Dear Speaker Pelosi and Leader McCarthy:
We appreciate your continued partnership with Members of Congress as we endeavor to help American businesses and workers weather the economic crisis brought on by the novel coronavirus (COVID-19) pandemic. Through the passage of the Coronavirus Aid, Relief and Economic Security (CARES) Act, the Paycheck Protection Program (PPP) and Healthcare Enhancement Act, and, most recently, the Paycheck Protection Program Flexibility Act, Congress brought immediate aid to struggling small businesses, but more is necessary.
In their 2020 Small Business Profile, the Small Business Administration (SBA) estimated that there are 31.7 million small businesses in our nation, comprising 99.9% of all domestic businesses. These small businesses employ 60.6 million hard-working Americans, representing 47.1% of the workforce. The latest PPP data published by the SBA has illustrated how these vital resources are helping our communities, funding 4,907,655 loans, representing paychecks and stability for millions of workers. This assistance is unprecedented, but Congress must have a plan going forward to ensure that our small business community has the certainty that we will be there for them throughout this crisis.
The SBA has reported that, as of June 30, 2020, $131.91 billion remains in PPP funding. However, as the health crisis continues to unfold and states weigh new economic restrictions, it is difficult to quantify the growing demand for PPP going forward. As such, Congress should remove arbitrary appropriations barriers and program application deadlines to give the small business community the assurance needed that every eligible business for the program receives the funds required.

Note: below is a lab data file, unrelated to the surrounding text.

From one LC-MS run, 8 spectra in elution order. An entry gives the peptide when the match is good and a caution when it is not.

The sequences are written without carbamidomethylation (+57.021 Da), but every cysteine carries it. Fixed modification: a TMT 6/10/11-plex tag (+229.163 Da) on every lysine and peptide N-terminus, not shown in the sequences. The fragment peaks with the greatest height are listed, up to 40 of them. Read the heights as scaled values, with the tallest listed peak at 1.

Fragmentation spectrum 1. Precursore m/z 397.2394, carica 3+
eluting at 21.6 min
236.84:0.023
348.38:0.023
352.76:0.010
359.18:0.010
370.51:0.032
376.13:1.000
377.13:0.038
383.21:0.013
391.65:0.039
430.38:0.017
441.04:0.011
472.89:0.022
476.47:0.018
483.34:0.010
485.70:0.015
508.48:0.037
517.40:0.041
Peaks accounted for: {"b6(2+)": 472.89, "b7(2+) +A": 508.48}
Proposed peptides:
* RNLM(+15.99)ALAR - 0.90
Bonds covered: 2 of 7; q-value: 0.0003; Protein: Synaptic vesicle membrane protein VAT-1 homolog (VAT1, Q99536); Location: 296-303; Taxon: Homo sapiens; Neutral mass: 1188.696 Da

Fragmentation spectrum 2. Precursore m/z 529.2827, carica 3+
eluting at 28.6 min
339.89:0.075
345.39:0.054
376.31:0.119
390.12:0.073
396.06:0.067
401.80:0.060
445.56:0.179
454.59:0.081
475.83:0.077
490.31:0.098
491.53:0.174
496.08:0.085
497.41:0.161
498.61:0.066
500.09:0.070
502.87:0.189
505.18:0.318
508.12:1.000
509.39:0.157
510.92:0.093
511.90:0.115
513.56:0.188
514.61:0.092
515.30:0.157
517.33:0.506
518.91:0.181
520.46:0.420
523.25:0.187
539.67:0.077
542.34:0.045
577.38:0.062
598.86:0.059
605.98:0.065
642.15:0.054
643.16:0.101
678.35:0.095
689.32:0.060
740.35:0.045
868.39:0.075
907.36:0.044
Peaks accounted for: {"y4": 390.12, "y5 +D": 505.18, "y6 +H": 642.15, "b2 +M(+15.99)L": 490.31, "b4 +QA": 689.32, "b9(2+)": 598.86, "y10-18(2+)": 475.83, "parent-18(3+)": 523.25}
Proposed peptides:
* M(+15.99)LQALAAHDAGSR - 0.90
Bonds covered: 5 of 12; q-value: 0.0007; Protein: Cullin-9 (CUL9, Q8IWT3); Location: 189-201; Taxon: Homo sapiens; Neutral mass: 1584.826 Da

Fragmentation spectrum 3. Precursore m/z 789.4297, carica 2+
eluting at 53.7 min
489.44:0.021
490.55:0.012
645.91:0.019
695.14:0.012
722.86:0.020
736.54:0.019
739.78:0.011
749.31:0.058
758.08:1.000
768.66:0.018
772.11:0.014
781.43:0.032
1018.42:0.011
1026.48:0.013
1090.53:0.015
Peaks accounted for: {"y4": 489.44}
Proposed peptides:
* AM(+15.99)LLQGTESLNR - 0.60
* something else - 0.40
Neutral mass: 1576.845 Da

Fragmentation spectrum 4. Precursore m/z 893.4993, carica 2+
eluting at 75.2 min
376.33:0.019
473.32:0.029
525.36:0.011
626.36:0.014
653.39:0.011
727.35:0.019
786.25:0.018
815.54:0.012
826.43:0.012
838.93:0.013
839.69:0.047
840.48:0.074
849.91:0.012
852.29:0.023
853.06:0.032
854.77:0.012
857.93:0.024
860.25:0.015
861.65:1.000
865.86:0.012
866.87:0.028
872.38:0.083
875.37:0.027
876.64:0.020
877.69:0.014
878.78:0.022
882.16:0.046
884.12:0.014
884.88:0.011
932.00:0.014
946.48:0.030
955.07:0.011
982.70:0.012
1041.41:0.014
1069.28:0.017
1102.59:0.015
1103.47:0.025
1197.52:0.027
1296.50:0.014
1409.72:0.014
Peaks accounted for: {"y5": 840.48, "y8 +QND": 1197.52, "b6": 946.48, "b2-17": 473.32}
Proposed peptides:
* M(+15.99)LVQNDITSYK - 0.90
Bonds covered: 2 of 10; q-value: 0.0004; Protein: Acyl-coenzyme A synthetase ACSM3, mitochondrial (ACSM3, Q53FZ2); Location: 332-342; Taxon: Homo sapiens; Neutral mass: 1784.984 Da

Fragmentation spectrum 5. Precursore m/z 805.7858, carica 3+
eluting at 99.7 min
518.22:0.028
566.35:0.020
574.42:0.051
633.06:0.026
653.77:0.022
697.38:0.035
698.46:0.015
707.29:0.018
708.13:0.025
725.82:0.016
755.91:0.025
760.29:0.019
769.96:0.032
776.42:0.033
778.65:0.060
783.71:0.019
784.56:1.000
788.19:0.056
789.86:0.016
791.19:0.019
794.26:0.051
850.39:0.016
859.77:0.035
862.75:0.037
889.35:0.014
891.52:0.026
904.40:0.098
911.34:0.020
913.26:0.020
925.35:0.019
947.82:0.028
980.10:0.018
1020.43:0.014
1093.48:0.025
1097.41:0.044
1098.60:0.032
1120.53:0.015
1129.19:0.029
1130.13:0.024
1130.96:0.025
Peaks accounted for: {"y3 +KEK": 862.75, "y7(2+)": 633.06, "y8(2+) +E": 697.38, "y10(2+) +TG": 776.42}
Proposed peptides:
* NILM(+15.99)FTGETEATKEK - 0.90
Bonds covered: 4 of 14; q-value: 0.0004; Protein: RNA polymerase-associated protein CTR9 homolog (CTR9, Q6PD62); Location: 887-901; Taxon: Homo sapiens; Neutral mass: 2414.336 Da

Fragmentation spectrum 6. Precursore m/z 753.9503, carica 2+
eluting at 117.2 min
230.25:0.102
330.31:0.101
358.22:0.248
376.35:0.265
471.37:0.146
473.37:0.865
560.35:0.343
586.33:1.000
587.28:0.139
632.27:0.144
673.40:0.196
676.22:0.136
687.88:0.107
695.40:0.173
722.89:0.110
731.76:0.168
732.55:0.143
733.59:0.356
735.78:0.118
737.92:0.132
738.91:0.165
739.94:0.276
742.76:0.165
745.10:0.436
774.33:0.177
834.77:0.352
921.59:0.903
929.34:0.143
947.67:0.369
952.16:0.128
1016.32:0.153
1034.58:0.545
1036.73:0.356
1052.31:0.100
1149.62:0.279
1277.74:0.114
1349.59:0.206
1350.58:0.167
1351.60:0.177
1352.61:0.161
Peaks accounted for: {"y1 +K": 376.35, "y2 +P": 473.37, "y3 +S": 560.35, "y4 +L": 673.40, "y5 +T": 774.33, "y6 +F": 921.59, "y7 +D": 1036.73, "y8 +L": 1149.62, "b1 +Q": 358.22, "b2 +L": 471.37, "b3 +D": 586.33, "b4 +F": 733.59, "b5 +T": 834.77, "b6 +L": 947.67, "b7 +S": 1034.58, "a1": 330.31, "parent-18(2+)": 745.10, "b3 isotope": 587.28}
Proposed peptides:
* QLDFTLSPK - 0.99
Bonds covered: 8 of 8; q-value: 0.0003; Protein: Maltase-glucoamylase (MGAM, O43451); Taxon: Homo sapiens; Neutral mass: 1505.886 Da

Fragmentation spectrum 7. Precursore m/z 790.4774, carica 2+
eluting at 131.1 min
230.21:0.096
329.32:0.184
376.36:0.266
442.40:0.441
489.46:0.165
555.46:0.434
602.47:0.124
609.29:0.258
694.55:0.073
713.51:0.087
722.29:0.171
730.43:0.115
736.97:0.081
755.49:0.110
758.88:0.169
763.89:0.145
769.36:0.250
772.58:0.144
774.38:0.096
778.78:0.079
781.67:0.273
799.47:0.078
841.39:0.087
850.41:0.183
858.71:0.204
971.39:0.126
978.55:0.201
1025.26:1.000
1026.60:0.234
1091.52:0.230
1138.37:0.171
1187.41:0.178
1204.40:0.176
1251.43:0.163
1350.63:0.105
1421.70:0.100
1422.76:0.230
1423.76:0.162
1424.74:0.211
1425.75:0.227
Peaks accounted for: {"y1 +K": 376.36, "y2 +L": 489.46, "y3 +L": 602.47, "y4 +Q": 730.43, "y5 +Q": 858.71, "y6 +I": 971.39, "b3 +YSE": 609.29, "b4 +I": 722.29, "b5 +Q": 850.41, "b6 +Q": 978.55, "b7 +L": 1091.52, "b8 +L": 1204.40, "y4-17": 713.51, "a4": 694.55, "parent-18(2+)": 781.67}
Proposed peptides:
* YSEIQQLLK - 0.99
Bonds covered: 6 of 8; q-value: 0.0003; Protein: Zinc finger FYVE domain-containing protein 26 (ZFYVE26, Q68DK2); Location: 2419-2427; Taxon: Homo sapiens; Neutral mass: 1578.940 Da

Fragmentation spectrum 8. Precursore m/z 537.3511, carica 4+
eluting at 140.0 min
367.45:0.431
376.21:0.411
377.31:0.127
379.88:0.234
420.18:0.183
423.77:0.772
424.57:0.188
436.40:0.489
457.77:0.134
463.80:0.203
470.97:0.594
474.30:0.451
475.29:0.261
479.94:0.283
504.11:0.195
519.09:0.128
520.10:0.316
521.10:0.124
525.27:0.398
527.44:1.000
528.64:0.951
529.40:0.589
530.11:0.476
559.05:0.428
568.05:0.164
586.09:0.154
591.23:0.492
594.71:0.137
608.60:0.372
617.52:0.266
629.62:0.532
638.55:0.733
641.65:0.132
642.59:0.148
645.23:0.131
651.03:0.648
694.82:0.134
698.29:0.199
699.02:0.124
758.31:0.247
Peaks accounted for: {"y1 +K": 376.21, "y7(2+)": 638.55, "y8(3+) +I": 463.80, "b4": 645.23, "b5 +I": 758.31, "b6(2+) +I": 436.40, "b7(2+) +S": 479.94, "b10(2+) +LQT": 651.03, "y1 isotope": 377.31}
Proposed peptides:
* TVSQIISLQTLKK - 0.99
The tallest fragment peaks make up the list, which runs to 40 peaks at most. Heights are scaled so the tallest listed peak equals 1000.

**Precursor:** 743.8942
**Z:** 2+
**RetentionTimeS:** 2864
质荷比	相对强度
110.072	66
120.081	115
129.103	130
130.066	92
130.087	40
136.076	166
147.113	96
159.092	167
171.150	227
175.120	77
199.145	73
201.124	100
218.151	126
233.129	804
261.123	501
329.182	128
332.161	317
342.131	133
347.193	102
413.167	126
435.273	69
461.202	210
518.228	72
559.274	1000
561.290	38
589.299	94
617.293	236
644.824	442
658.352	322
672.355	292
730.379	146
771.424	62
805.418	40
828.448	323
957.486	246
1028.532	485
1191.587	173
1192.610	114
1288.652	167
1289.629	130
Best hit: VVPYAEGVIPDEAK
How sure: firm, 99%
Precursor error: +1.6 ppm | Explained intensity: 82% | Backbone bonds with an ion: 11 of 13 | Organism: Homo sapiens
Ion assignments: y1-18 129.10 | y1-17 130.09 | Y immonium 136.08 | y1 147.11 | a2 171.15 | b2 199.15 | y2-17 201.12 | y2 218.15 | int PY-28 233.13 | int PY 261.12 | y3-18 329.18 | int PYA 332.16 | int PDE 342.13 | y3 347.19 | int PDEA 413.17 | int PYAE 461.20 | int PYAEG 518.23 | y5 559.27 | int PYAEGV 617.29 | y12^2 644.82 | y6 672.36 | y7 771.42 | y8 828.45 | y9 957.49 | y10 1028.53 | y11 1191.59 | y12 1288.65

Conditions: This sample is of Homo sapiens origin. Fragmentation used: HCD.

Further, for many small businesses, the initial round of funding has been exhausted. With no clear end to this pandemic in sight, small businesses must be allowed to apply for continued funding through PPP to mitigate the damage to themselves and their employees from this crisis, particularly those in the restaurant and hospitality industries, where workers are suffering an unemployment rate more than double the national average. With this increased PPP availability, we must also ensure that oversight and transparency of the program is robust and accurate. Although we are pleased that the SBA relented to Congressional pressure to release data about PPP funding recipients, it is filled with errors, including businesses that did not receive any funding, miscategorization of businesses, and misspelling throughout. For example, as last checked, one of the greatest albums Bruce Springsteen released was not titled "Greetings from Asbury Paark."
We need to continue our promise to all of America's small businesses and we must deliver real results for all our constituents and mitigate, to the best of our ability, the economic harm this health crisis has created.